Not Waxing Poetic
Ever seen a wax builder?
A "real" wax builder?
Bee breeder-geneticist Susan Cobey and beekeeper-research associate Elizabeth Frost of the Harry H. Laidlaw Jr. Honey Bee Research Facility at the University of California, Davis, showed us a wax builder last week.
No, two wax builders. Wax-building honey bees.
"The wax reminds me of fish scales," said Extension apiculturist Eric Mussen of the UC Davis Department of Entomology. "I know it has nothing to do with fish scales, but it reminds me of them."
In his excellent book, The Honey Bee Hobbyist: the Care and Keeping of Bees, retired UC Davis professor/apiculturist Norman Gary sheds light on wax.
"When workers are about twelve days old, their wax glands begin to secrete tiny flakes of beeswax," wrote Gary, who is also an internationally known bee wrangler. "They chew the wax and fashion it into the architecturally complex honeycomb that functions as a vertical 'floor' where almost all activities inside the hive take place. Newly constructed combs are light yellow in color and are one of nature's most artistic creations."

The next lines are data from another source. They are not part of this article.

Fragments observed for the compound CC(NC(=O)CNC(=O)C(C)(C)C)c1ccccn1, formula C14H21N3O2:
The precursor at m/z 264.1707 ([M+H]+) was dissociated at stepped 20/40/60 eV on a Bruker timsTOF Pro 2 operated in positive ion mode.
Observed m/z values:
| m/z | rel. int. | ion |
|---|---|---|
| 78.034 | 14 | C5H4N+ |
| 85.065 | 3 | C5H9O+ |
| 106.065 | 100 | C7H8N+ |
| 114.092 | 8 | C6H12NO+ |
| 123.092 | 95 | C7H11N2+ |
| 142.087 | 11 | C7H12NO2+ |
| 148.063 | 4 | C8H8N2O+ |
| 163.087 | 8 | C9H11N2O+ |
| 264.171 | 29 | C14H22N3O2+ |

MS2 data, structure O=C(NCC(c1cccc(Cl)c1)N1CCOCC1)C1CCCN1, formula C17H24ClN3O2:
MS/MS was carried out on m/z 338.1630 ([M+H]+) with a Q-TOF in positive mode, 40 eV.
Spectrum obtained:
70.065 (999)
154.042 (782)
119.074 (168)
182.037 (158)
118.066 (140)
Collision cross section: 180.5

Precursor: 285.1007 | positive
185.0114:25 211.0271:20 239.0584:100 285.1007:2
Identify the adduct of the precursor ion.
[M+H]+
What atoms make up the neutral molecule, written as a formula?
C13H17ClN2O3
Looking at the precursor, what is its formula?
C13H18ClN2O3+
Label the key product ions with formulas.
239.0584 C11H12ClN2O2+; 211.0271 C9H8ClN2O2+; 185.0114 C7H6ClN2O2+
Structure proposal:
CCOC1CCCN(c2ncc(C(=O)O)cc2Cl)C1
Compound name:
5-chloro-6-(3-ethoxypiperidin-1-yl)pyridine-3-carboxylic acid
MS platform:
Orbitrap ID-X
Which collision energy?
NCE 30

"As combs age," Gary pointed out, "they become dark brown, owing to the accumulation of pigments from pollen as well as residual cocoons..."
So, there you have it--the making of beeswax.
Makes us wonder who coined the term, "Mind your own beeswax," doesn't it?
Flakes of wax on a wax builder. (Photo by Kathy Keatley Garvey)
Two wax builders and their sister on the hand of Susan Cobey. (Photo by Kathy Keatley Garvey)